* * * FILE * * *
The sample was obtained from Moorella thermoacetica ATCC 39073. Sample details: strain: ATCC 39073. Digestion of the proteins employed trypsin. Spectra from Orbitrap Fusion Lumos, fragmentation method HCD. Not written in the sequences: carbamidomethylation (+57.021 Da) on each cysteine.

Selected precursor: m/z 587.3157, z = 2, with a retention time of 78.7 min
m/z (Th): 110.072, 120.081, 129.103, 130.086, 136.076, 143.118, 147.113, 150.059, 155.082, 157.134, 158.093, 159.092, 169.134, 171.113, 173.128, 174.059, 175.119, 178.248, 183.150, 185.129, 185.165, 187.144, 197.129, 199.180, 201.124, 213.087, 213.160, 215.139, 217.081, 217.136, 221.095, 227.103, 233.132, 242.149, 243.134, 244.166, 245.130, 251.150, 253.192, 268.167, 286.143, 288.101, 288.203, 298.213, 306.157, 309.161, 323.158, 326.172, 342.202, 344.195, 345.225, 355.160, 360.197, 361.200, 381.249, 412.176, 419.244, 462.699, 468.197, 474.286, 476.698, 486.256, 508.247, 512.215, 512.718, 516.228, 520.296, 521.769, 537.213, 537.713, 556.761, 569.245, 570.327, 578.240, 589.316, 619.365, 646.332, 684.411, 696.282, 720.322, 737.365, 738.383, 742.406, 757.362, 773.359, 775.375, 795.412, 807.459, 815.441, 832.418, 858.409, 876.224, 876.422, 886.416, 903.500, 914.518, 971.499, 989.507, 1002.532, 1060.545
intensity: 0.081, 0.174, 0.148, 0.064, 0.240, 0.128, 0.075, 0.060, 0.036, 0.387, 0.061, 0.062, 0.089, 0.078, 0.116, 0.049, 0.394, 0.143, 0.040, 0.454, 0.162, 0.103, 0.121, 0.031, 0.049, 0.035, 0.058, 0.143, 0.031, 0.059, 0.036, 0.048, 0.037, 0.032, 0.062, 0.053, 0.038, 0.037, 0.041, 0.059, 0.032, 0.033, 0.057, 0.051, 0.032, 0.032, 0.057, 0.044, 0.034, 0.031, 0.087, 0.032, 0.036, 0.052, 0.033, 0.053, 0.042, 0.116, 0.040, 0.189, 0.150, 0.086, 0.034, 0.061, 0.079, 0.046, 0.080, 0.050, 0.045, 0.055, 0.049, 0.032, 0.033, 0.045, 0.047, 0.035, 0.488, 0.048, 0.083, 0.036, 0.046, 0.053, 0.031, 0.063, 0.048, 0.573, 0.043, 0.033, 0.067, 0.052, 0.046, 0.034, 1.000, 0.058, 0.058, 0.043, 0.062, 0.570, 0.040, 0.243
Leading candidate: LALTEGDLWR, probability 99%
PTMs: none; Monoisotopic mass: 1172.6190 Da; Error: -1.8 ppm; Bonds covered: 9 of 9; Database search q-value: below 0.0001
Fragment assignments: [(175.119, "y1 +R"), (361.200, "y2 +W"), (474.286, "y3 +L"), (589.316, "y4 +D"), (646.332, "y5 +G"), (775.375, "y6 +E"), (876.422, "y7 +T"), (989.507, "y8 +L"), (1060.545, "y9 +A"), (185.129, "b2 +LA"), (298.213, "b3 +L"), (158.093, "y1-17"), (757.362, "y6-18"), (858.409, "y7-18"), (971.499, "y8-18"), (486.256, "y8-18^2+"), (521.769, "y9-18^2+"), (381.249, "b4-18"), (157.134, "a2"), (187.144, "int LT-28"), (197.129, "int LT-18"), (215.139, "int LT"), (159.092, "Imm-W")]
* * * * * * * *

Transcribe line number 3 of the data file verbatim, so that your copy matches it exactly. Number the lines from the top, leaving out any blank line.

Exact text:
m/z (Th): 110.072, 120.081, 129.103, 130.086, 136.076, 143.118, 147.113, 150.059, 155.082, 157.134, 158.093, 159.092, 169.134, 171.113, 173.128, 174.059, 175.119, 178.248, 183.150, 185.129, 185.165, 187.144, 197.129, 199.180, 201.124, 213.087, 213.160, 215.139, 217.081, 217.136, 221.095, 227.103, 233.132, 242.149, 243.134, 244.166, 245.130, 251.150, 253.192, 268.167, 286.143, 288.101, 288.203, 298.213, 306.157, 309.161, 323.158, 326.172, 342.202, 344.195, 345.225, 355.160, 360.197, 361.200, 381.249, 412.176, 419.244, 462.699, 468.197, 474.286, 476.698, 486.256, 508.247, 512.215, 512.718, 516.228, 520.296, 521.769, 537.213, 537.713, 556.761, 569.245, 570.327, 578.240, 589.316, 619.365, 646.332, 684.411, 696.282, 720.322, 737.365, 738.383, 742.406, 757.362, 773.359, 775.375, 795.412, 807.459, 815.441, 832.418, 858.409, 876.224, 876.422, 886.416, 903.500, 914.518, 971.499, 989.507, 1002.532, 1060.545